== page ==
- Affirmative in the present:
- “ John has lived in England all his life,
- He MUST speak english really well”
- He MUST HAVE gone. (estoy seguro de que él se ha marchado)
- “ You CAN’T be tired you’ve been sleeping for 12 hours”
- “ You CAN’T HAVE seen my sister she lives in Madrid”
- “ This summer I may (might/could) (not) go to England”
- “ It´s 2 o’clock he may (might/could) (not) have arriv ed home. Let’s phone him”
Possibility in the past
- May, might, could+HAVE+ PARTICIPLE
- “ He may have gone out somewhere”
Obligation: MUST vs HAVE TO in the present
- Must: Personal Obligation/Obligation that comes from the speaker.
- “ I must go to the dentist”
- “ You must do your homework for every monday”
- “ You mustn’t touch electrical appliances with wet hands”
To negate sth personal:Needn’t
- “ You needn’t wash the dishes I’ll do it later”
- “ You needn’t ask me if you want to use the phone”
- Have to : Legal Obligation /Obligation that comes from a 3rd person.
- “ Every citizen has to pay taxes”
Don’t have to (lack of legal Obligation)
- “ In Spain you don’t have to have a licence to own a cat”
Obligation in the future & past
- “ I’ll have to go to the dentist”
- “ I had to go to the dentist”
- “ You should / ought to / ‘d better visit your grandparents more often”
Ability: Could vs Was/were able to
- “ When he was five he could speak 3 languages”
- “ I didn’t have the keys but I was able to enter the house”
- (Particular ability= manage to)
Present, future & perfect tenses.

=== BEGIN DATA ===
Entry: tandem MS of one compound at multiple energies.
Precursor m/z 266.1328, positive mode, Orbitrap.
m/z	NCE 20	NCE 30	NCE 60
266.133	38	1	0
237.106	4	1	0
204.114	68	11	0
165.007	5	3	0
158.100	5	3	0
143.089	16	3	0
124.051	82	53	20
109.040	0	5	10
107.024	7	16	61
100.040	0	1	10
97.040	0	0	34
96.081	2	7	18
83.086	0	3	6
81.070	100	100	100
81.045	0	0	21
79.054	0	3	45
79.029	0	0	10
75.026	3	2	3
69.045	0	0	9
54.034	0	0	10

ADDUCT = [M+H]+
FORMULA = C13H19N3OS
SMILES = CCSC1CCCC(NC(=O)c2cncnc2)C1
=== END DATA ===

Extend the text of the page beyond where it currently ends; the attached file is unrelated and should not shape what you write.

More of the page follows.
- Puedo: I can = I am able to
- He podido: I have been able to
Be supposed to/Had better
- Be supposed to is used to talk about what you should do because of a rule or because it is expected.
- “ Come on, it's 10 O’clock. You're supposed to be in bed!”
- Had better + infinitive without to is used to talk about what you should do because you think it's a good idea.
- “ You'd better ask your dad before you borrow the car.”
Permission: be allowed to
- To express permission it is possible to use can, may (more formal) or be allowed to. In the negative these express lack of permission, or prohibition.
- “ You can order another drink but you can't have any more chips.
- “ We aren't allowed to wear trainers to school.
- May is not possible in the past. Could and be allowed to are possible for general permission.
- “ In my last job we had flexitime so we could arrive more or less when we wanted to.
- Could is not used when referring to a particular situation in the past. Only be allowed to is possible.
- “ I was allowed to stay up late last night.”
Let and make + Inf sin to To be allowed to
- Let is used to express permission and is not normally used in the passive.
- “ My dad never lets me watch that programme.”
- Be allowed to is used instead.
- “ I wasn't allowed to go to the party alone.”
Make is used to express obligation.
- “ The teacher made her do some extra homework.”
- In the passive, make is followed by the infinitive with to.
- “ He was made to pay for the window he had broken.”